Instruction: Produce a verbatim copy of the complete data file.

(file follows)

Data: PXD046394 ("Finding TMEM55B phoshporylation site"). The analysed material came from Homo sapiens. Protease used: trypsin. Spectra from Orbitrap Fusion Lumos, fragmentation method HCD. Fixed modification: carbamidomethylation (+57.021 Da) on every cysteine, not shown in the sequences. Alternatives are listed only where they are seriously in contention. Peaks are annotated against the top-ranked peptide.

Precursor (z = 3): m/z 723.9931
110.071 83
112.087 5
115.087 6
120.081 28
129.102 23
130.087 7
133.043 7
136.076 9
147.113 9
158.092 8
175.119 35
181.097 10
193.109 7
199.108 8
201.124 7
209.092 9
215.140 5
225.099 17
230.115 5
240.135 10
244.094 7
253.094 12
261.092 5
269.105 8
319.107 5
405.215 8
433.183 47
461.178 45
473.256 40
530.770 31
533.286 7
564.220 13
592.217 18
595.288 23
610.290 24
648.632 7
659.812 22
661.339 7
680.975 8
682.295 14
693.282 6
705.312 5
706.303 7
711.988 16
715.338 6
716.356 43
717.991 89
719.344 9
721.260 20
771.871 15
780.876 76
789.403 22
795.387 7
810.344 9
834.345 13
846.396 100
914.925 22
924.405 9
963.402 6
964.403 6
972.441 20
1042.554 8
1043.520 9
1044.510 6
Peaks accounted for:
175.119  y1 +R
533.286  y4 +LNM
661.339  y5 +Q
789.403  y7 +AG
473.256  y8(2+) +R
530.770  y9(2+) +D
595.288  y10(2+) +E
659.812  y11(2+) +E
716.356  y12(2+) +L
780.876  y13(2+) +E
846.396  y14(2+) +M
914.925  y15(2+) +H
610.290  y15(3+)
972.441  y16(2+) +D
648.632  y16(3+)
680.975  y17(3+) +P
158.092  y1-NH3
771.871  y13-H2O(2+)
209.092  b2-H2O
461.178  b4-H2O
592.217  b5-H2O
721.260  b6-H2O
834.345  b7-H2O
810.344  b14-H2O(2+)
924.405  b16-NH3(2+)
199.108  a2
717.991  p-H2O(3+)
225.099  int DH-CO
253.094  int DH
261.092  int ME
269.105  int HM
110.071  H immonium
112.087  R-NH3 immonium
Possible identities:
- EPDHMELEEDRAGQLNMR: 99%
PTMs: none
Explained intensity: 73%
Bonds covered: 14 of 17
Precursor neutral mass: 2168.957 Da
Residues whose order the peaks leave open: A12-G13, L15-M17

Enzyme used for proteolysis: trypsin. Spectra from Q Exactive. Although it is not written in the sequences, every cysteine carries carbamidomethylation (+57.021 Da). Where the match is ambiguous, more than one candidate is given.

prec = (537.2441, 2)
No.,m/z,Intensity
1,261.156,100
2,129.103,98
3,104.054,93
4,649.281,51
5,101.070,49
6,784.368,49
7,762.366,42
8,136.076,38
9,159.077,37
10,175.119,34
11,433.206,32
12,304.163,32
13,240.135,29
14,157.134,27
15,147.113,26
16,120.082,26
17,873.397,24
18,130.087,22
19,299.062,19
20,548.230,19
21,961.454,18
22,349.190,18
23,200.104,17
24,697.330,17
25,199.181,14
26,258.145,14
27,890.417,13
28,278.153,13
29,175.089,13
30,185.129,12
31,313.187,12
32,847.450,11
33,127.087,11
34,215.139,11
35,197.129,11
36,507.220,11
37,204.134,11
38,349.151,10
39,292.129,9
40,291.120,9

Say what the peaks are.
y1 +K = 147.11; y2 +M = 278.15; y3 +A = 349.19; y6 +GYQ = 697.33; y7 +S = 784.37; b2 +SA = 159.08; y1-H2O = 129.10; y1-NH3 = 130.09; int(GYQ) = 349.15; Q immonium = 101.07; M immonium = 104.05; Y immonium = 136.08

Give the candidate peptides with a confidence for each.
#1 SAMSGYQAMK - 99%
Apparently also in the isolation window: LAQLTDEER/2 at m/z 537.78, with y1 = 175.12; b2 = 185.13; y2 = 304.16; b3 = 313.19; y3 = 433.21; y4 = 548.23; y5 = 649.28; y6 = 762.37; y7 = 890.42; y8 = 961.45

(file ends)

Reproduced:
Data: PXD046394 ("Finding TMEM55B phoshporylation site"). The analysed material came from Homo sapiens. Protease used: trypsin. Spectra from Orbitrap Fusion Lumos, fragmentation method HCD. Fixed modification: carbamidomethylation (+57.021 Da) on every cysteine, not shown in the sequences. Alternatives are listed only where they are seriously in contention. Peaks are annotated against the top-ranked peptide.

Precursor (z = 3): m/z 723.9931
110.071 83
112.087 5
115.087 6
120.081 28
129.102 23
130.087 7
133.043 7
136.076 9
147.113 9
158.092 8
175.119 35
181.097 10
193.109 7
199.108 8
201.124 7
209.092 9
215.140 5
225.099 17
230.115 5
240.135 10
244.094 7
253.094 12
261.092 5
269.105 8
319.107 5
405.215 8
433.183 47
461.178 45
473.256 40
530.770 31
533.286 7
564.220 13
592.217 18
595.288 23
610.290 24
648.632 7
659.812 22
661.339 7
680.975 8
682.295 14
693.282 6
705.312 5
706.303 7
711.988 16
715.338 6
716.356 43
717.991 89
719.344 9
721.260 20
771.871 15
780.876 76
789.403 22
795.387 7
810.344 9
834.345 13
846.396 100
914.925 22
924.405 9
963.402 6
964.403 6
972.441 20
1042.554 8
1043.520 9
1044.510 6
Peaks accounted for:
175.119  y1 +R
533.286  y4 +LNM
661.339  y5 +Q
789.403  y7 +AG
473.256  y8(2+) +R
530.770  y9(2+) +D
595.288  y10(2+) +E
659.812  y11(2+) +E
716.356  y12(2+) +L
780.876  y13(2+) +E
846.396  y14(2+) +M
914.925  y15(2+) +H
610.290  y15(3+)
972.441  y16(2+) +D
648.632  y16(3+)
680.975  y17(3+) +P
158.092  y1-NH3
771.871  y13-H2O(2+)
209.092  b2-H2O
461.178  b4-H2O
592.217  b5-H2O
721.260  b6-H2O
834.345  b7-H2O
810.344  b14-H2O(2+)
924.405  b16-NH3(2+)
199.108  a2
717.991  p-H2O(3+)
225.099  int DH-CO
253.094  int DH
261.092  int ME
269.105  int HM
110.071  H immonium
112.087  R-NH3 immonium
Possible identities:
- EPDHMELEEDRAGQLNMR: 99%
PTMs: none
Explained intensity: 73%
Bonds covered: 14 of 17
Precursor neutral mass: 2168.957 Da
Residues whose order the peaks leave open: A12-G13, L15-M17

Enzyme used for proteolysis: trypsin. Spectra from Q Exactive. Although it is not written in the sequences, every cysteine carries carbamidomethylation (+57.021 Da). Where the match is ambiguous, more than one candidate is given.

prec = (537.2441, 2)
No.,m/z,Intensity
1,261.156,100
2,129.103,98
3,104.054,93
4,649.281,51
5,101.070,49
6,784.368,49
7,762.366,42
8,136.076,38
9,159.077,37
10,175.119,34
11,433.206,32
12,304.163,32
13,240.135,29
14,157.134,27
15,147.113,26
16,120.082,26
17,873.397,24
18,130.087,22
19,299.062,19
20,548.230,19
21,961.454,18
22,349.190,18
23,200.104,17
24,697.330,17
25,199.181,14
26,258.145,14
27,890.417,13
28,278.153,13
29,175.089,13
30,185.129,12
31,313.187,12
32,847.450,11
33,127.087,11
34,215.139,11
35,197.129,11
36,507.220,11
37,204.134,11
38,349.151,10
39,292.129,9
40,291.120,9

Say what the peaks are.
y1 +K = 147.11; y2 +M = 278.15; y3 +A = 349.19; y6 +GYQ = 697.33; y7 +S = 784.37; b2 +SA = 159.08; y1-H2O = 129.10; y1-NH3 = 130.09; int(GYQ) = 349.15; Q immonium = 101.07; M immonium = 104.05; Y immonium = 136.08

Give the candidate peptides with a confidence for each.
#1 SAMSGYQAMK - 99%
Apparently also in the isolation window: LAQLTDEER/2 at m/z 537.78, with y1 = 175.12; b2 = 185.13; y2 = 304.16; b3 = 313.19; y3 = 433.21; y4 = 548.23; y5 = 649.28; y6 = 762.37; y7 = 890.42; y8 = 961.45